Search incident to an arrest

A warrantless search of an arrested individual conducted to ensure the safety of the arresting officer. Because individuals placed under arrest may be in possession of weapons, courts have recognized the need for arresting officers to protect themselves b

Fleeting-targets exception

An exception to the exclusionary rule that permits law enforcement officers to search a motor vehicle based on probable cause but without a warrant. The fleeting - targets exception is predicated on the fact that vehicles can quickly leave the jurisdictio

Compelling interest

a legal concept that provides a basis for suspicionless searches when public safety is at issue. In two cases, the U.S. Supreme Court held that public safety may sometimes provide a sufficiently compelling interest to justify limiting an individual's righ

suspicionless search

A search conducted by law enforcement personnel without a warrant and without suspicion. Suspicionless searches are permissible only if based on an overriding concern for public safety.


The information-gathering activity of police officers that involve the direct questioning of suspects.

Inherent coercion

The tactics used by police interviewers that fall short of physical abuse but that nonetheless pressure suspects to divulge information.

psychological manipulation

The manipulative actions by police interviewers, designed to pressure suspects to divulge information, that are based on subtle forms of intimidation and control.

Miranda warnings

The advisement of rights due criminal suspects by the police before questioning begins. Miranda warnings were first set forth by the U.S. Supreme Court in the 1966 case of Miranda v. Arizona.

Miranda triggers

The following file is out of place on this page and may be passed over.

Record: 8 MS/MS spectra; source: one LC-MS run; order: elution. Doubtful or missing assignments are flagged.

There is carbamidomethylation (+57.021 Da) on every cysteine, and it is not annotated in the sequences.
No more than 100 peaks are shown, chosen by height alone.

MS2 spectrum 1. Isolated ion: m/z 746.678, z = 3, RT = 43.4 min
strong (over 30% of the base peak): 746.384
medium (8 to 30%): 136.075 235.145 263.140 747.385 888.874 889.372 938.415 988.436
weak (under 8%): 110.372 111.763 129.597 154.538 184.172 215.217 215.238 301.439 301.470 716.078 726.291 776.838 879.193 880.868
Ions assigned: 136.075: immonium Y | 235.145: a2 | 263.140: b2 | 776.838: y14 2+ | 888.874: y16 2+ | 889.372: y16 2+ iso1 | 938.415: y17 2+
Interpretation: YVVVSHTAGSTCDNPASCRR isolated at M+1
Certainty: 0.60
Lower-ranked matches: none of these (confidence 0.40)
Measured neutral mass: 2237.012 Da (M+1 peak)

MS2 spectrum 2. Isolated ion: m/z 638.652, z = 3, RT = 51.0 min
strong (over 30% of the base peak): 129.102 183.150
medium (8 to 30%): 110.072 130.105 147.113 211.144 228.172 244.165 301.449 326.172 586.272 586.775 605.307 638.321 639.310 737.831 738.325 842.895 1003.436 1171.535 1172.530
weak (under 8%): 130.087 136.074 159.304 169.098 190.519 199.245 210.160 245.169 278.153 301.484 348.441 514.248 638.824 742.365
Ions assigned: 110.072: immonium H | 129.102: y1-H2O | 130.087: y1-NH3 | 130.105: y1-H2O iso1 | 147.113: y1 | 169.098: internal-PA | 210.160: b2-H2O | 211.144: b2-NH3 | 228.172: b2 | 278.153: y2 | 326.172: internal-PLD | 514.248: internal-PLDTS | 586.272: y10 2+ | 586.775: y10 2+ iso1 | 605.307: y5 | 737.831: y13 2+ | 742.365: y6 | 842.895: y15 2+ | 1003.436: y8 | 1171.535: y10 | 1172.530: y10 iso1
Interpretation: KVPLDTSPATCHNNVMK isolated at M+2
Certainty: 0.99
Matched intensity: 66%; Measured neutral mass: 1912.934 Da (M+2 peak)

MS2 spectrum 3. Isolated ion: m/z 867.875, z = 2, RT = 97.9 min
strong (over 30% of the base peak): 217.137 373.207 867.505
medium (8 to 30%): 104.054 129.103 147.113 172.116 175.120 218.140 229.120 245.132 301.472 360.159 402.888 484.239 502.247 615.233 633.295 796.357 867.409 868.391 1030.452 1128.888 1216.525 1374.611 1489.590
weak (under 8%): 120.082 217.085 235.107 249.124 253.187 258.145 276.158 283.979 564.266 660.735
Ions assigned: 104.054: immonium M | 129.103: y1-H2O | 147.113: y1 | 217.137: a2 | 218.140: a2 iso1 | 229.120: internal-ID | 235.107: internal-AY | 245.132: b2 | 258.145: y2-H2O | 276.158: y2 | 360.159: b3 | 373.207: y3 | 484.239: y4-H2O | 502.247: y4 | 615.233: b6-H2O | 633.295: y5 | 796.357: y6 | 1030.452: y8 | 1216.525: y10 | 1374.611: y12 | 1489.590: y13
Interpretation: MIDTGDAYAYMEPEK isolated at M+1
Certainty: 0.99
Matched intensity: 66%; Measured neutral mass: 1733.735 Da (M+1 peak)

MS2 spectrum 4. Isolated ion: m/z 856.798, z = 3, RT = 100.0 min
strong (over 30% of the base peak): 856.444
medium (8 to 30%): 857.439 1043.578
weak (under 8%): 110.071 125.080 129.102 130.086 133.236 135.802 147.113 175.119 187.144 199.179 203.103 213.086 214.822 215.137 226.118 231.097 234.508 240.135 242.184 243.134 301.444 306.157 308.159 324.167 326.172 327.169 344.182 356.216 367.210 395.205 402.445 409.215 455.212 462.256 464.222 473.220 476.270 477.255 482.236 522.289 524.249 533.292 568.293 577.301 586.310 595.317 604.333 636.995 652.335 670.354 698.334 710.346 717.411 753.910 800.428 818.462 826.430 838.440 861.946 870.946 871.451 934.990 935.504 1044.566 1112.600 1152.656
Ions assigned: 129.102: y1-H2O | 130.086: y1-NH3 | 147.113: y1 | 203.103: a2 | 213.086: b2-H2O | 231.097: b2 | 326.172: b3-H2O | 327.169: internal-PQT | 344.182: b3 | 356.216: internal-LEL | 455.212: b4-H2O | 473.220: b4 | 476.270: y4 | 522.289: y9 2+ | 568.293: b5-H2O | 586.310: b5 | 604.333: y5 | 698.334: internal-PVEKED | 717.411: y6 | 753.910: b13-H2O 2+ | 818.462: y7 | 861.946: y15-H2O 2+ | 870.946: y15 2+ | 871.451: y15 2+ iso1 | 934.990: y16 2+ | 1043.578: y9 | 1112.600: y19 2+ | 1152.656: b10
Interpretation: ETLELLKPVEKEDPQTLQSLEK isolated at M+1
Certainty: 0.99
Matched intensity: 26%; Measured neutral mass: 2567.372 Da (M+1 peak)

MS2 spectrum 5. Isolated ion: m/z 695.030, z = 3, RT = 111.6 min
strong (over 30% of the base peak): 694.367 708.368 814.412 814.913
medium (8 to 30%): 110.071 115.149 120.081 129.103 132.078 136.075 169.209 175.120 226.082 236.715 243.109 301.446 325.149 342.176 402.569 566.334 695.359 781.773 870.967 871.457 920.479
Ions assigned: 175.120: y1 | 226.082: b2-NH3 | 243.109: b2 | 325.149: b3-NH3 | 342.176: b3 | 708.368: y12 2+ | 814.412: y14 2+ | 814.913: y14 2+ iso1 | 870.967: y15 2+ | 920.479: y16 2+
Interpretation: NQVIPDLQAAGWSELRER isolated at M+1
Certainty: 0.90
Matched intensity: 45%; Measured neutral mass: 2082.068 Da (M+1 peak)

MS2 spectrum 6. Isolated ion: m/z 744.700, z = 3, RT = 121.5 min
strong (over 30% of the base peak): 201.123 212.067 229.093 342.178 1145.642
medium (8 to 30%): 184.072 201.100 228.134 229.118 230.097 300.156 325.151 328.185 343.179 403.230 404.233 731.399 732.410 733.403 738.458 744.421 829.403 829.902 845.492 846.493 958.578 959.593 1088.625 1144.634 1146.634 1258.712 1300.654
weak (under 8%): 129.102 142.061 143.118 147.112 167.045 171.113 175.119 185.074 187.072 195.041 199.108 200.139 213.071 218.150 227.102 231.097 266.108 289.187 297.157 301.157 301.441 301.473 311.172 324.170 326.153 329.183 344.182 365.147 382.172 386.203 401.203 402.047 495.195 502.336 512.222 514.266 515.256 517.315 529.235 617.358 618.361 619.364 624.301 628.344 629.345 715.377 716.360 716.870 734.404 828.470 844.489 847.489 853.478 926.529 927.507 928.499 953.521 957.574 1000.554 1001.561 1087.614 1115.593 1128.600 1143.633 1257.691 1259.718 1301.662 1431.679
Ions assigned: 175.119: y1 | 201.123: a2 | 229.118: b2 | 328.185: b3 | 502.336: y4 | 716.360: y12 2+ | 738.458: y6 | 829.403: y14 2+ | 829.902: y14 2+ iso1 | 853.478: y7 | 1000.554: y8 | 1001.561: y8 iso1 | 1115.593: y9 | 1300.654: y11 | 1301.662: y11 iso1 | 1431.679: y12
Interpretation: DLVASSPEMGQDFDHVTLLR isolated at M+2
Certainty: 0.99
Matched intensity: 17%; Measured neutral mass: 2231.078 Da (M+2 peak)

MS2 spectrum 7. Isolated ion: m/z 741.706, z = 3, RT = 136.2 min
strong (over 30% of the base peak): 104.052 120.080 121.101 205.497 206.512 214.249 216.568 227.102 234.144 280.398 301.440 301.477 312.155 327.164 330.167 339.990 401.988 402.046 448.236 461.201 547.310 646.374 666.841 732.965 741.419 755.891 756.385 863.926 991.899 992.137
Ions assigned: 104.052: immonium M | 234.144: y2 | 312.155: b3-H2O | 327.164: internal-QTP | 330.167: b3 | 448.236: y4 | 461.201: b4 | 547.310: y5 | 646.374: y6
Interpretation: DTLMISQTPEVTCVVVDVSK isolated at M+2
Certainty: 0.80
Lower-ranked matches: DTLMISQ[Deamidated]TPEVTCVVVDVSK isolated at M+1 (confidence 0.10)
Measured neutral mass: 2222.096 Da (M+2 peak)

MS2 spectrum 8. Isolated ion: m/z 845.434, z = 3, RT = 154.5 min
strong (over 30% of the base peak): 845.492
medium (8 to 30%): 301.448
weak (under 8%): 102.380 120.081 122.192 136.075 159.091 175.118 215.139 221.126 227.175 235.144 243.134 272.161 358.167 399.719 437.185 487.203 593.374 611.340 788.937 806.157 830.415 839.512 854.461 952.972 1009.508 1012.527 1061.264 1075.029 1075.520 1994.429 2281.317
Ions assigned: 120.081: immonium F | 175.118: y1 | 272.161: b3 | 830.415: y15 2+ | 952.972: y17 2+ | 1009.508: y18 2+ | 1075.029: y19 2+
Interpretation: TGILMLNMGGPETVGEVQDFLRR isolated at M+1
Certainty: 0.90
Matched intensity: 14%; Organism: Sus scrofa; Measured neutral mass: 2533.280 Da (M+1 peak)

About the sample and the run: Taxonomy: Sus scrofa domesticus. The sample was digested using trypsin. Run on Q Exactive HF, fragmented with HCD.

The dual principles of custody and interrogation, both of which are necessary before an advisement of rights is required.

Electronic Communication Privacy Act (ECPA)

A law passed by Congress in 1986 establishing the due-process requirements that law enforcement officers must meet in order to legally intercept wire communicators.


A federal law (Public Law 107-56) enacted in response to terrorist attacks on the World Trade Center and the Pentagon on September 11, 2001. The law, officially titled the Uniting and Strengthening America by Providing Appropriate Tools Required to Interc

sneak and peek" search

A search that occurs in the suspects absence and without his or her prior knowledge. Also known as a delayed notification search.

Electronic evidence

information and data of investigation value that are stored in or transmitted by and electronic source.

latent evidence

Evidence of relevance to a criminal investigation that is not readily seen by the unaided eye.

Digital criminal forensics

The lawful seizure, acquisition, analysis, reporting, and safeguarding of date from digital devices that may contain information of evidentiary value to the trier of fact in criminal events.